Paul Eisler

Cyber Crisis Response Planning

USTelecom members on the Council to Secure the Digital Economy (CSDE), in partnership with other global information and communications technology (ICT) leaders, have taken the first big step toward harmonizing diverse frameworks that will allow industry to mobilize effectively during a catastrophic cyber incident. Our group has identified a set of scenarios where incident response and recovery stand to benefit from operational guidance, which we will finalize by the end of the year. This guidance will help industry and government coordinate actions to combat cyber threats.

In the cyber domain, as in the physical domain, not all threats are created equal.

While minor threats are often mitigated successfully by our individual companies, we are creating a guide because major threats—the sort that cripple economies and endanger society—require coordination among multiple ICT companies. Our focus is tackling exceptional crisis-level scenarios that can pose grave and widespread threats.

Understanding that the success of this project requires a multi-jurisdictional and ecosystem-wide approach, the CSDE has undergone an extensive vetting process to identify crises that could cause the ICT sector to mobilize.

We not only reached out to members whose security teams provided valuable insights, but also key government partners such as the National Security Council staff and the Departments of Homeland Security and Commerce. We also shared a preliminary catalogue of possible crisis scenarios with leaders of industry-driven efforts in foreign jurisdictions.

The following is the initial set of scenarios that the CSDE will consider in the context of risks to the security of the digital economy:

  • DDoS Botnet Attack – Malware infects a large number of devices to create a massive botnet and launch DDoS attacks against high value targets.
  • DDoS Server-based Attack – An attacker exploits the vulnerabilities in servers to launch hugely amplified DDoS attacks.
  • Destructive Malware – Sophisticated malware targets and destroys important data or prevents the system from booting successfully, rendering it unusable.
  • Ransomware – Profit-seeking criminals target information systems with crucial data, such as computers used by governments, businesses, and even hospitals.
  • Advanced Persistent Threat (APT): Industrial Systems – A nation state or well-financed, highly sophisticated actor develops malware that targets industrial control systems.
  • Border Gateway Protocol (BGP) Hijacking – A BGP hijacking attack wrongfully redirects internet traffic and may cause disruptions to websites and online services while also enabling attackers to steal data, conduct espionage, and perpetrate other abuses.
  • Hardware Vulnerabilities: Processors – Security researchers or others discover difficult-to-patch hardware vulnerabilities in computer chips throughout the world, which allows malware to access data without proper authorization under specific circumstances.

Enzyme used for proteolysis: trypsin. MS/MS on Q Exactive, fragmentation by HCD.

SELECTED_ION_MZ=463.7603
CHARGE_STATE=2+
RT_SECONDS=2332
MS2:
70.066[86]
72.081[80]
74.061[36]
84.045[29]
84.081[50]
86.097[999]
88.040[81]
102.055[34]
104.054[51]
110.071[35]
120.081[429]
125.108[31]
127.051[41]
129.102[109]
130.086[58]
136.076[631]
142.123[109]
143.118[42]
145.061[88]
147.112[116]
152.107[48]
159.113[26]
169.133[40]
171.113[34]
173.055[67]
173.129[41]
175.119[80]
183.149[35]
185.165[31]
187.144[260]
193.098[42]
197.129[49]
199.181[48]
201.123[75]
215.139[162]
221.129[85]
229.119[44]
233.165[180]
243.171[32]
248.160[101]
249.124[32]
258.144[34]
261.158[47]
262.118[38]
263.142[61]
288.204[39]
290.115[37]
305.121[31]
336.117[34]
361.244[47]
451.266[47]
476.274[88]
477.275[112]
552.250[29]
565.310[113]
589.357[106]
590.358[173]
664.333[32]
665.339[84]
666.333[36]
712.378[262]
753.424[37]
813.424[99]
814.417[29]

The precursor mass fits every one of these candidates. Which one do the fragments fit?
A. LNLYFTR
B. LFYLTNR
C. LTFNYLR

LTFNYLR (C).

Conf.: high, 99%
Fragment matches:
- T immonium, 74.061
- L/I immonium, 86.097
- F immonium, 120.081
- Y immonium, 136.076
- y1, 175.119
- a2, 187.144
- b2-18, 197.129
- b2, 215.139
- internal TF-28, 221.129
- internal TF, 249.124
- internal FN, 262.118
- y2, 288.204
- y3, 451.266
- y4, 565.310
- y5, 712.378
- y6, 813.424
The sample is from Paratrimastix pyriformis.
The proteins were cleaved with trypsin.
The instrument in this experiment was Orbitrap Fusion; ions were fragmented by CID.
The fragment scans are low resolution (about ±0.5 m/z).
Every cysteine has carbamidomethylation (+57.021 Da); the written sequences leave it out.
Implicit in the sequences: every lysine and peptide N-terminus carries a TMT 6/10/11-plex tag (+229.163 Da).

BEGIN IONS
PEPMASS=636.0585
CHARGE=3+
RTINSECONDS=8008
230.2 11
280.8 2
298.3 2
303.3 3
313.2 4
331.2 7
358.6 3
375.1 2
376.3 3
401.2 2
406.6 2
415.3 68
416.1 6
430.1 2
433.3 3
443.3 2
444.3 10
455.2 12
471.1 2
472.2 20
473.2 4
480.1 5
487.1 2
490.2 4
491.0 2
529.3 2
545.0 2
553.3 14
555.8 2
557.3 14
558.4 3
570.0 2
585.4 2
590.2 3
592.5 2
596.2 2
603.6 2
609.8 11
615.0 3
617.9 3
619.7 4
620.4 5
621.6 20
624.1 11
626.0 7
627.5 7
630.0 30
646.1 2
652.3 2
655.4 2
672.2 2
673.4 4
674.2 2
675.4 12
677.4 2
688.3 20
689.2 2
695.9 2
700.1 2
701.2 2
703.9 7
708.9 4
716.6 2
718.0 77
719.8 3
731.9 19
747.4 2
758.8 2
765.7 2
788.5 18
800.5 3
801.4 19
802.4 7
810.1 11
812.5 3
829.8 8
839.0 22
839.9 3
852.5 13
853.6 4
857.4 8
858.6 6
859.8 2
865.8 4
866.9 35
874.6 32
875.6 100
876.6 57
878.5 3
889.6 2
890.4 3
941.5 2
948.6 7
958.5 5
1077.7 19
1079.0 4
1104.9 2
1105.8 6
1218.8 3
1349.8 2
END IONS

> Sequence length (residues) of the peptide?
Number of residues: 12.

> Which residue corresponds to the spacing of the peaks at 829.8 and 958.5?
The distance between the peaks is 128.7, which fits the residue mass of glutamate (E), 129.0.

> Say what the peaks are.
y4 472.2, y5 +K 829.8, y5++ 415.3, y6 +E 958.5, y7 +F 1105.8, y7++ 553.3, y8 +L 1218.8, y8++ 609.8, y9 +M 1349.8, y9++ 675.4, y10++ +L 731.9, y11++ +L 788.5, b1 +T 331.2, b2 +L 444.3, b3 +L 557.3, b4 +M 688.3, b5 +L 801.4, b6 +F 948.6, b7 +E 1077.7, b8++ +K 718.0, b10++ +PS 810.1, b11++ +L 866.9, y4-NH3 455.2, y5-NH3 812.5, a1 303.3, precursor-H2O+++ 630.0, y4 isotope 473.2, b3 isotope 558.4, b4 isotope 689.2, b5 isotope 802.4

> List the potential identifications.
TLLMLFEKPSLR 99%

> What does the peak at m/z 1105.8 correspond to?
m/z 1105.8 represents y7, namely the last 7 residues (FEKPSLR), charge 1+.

• Hardware Vulnerabilities: Component Backdoors – A state-sponsored bad actor manages to insert backdoors into the hardware of major ICT companies, compromising systems in industry and/or government.
  • Software Vulnerabilities: Open Source – Malicious actors discover security vulnerabilities in open source software components, which are used in commercial applications that proliferate widely throughout the internet ecosystem.
  • Software Vulnerabilities: Zero Day – Malicious actors discover zero day security vulnerabilities – vulnerabilities that software developers do not know about – and write exploit codes to gain unauthorized control and impair the functions of information systems all over the world.
  • Domain Name System (DNS) Exploits – Malicious actors alter information on a DNS server to redirect internet traffic to the wrong online destination, such as a fraudulent website that misleads the public.
  • Cloud Vulnerabilities: Provider Compromise – A cyber-attack against a major cloud services provider, possibly a supply chain attack, gives malicious actors the ability to target the provider’s clients, which may include industry and government, causing significant economic damage or compromising national security.

All the scenarios the CSDE has identified—from vulnerabilities in critical infrastructure to massive disruptions involving millions of devices—are based on a combination of events that have taken place in recent years and expert opinions regarding critical vulnerabilities.

Having identified these scenarios, the CSDE will now work to understand ICT sector capabilities and build consensus around unified processes for industry to mobilize immediately during crises, to be published at the end of 2019.

Our guidance will streamline industry and government reactions in emergency circumstances, and help coordinate flexible response mechanisms that distribute responsibilities among stakeholders, with clearly defined leadership roles.

Through this line of effort, USTelecom members and other ICT stakeholders in the CSDE are leading as stewards of the digital economy and are amplifying their distinctive assets and capabilities to secure our digital economy.